Two samples of high school students (n = 315 and n = 395) completed the new Physical Self-Description Questionnaire (PSDQ). Confirmatory factor analysis (CFA) was used to demonstrate support for the 11 scales of physical self-concept (Strength, Body Fat, Activity, Endurance/Fitness, Sport Competence, Coordination, Health, Appearance, Flexibility, General Physical Self-Concept, and Self-Esteem) that the PSDQ is designed to measure, the replicability of its good psychometric properties in the two samples, and the replicability of the factor structure over gender. Subjects in Sample 1 also completed responses to the Physical Self-Perception Profile (Fox, 1990) and the Physical Self-Concept Scale (Richards, 1988). CFA models of this multitrait-multimethod data provided support for both the convergent and discriminant validity of responses to the three instruments. Comparisons of psychometric, theoretical, and pragmatic considerations of the three instruments led to the recommendation of the PSDQ in a wide variety of research and applied settings.
Herbert W. Marsh, Garry E. Richards, Steven Johnson, Lawrence Roche, and Patsy Tremayne
Herbert W. Marsh
The Physical Self-Description Questionnaire (PSDQ) is a multidimensional physical self-concept instrument with 11 scales: Strength, Body Fat, Activity, Endurance/Fitness, Sports Competence, Coordination, Health, Appearance, Flexibility, Global Physical, and Global Esteem. The purpose of this study is to evaluate the construct validity of PSDQ responses in relation to 23 external criteria, including measures of body composition, physical activity, endurance, strength, and flexibility for 192 (113 boys and 79 girls) high school students. Each external validity criterion was predicted a priori to be most highly correlated with one of the PSDQ scales. In support of the convergent validity of the PSDQ responses, every predicted correlation was statistically significant. In support of the discriminant validity of the PSDQ responses, most predicted correlations were larger than other correlations involving the same criterion. These results support the construct validity of PSDQ responses in relation to external criteria and their potential usefulness in a wide variety of sports and exercise settings.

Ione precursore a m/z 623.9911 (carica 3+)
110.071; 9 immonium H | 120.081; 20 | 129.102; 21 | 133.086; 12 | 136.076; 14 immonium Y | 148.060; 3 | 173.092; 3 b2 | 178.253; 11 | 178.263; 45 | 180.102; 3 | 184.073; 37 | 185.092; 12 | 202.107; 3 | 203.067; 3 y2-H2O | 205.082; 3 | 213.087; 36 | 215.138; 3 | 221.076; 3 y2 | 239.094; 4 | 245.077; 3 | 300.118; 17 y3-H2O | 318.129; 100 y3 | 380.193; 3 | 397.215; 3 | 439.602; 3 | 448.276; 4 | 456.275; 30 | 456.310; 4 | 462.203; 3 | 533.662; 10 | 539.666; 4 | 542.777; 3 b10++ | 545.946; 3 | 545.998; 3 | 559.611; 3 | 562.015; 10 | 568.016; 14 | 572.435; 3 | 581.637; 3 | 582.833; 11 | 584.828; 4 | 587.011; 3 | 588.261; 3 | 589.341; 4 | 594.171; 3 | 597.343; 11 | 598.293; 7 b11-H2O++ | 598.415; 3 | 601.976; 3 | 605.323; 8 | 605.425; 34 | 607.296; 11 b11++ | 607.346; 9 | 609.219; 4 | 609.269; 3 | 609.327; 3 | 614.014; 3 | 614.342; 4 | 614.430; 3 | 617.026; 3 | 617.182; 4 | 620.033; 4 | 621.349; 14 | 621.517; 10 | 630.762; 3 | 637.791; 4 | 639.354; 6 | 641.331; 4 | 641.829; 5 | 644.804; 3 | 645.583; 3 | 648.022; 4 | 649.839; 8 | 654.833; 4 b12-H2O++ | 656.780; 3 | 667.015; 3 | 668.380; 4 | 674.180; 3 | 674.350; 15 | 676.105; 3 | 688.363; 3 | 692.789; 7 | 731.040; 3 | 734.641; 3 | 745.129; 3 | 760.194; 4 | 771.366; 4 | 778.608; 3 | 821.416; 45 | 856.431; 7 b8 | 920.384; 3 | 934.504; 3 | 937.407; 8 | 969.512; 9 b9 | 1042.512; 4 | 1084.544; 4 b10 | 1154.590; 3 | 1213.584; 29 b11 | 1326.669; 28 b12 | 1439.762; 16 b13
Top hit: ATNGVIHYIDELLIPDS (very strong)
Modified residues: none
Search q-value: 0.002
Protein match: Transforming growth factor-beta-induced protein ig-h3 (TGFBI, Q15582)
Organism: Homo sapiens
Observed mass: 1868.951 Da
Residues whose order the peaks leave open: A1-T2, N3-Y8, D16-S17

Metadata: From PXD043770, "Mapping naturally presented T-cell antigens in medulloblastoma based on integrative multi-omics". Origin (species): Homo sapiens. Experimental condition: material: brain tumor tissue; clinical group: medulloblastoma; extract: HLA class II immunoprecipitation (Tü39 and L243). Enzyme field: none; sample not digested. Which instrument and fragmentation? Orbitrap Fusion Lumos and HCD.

Inés Tomás, Herbert W. Marsh, Vicente González-Romá, Víctor Valls, and Benjamin Nagengast
Test of measurement invariance across translated versions of questionnaires is a critical prerequisite to comparing scores on the different versions. In this study, we used exploratory structural equation modeling (ESEM) as an alternative approach to evaluate the measurement invariance of the Spanish version of the Physical Self-Description Questionnaire (PSDQ). The two versions were administered to large samples of Australian and Spanish adolescents. First, we compared the CFA and ESEM approaches and showed that ESEM fitted the data much better and resulted in substantially more differentiated factors. We then tested measurement invariance with a 13-model ESEM taxonomy. Results justified using the Spanish version of the PSDQ to carry out cross-cultural comparisons in sport and exercise psychology research. Overall, the study can stimulate research on physical self-concept across countries and foster better cross-cultural comparisons.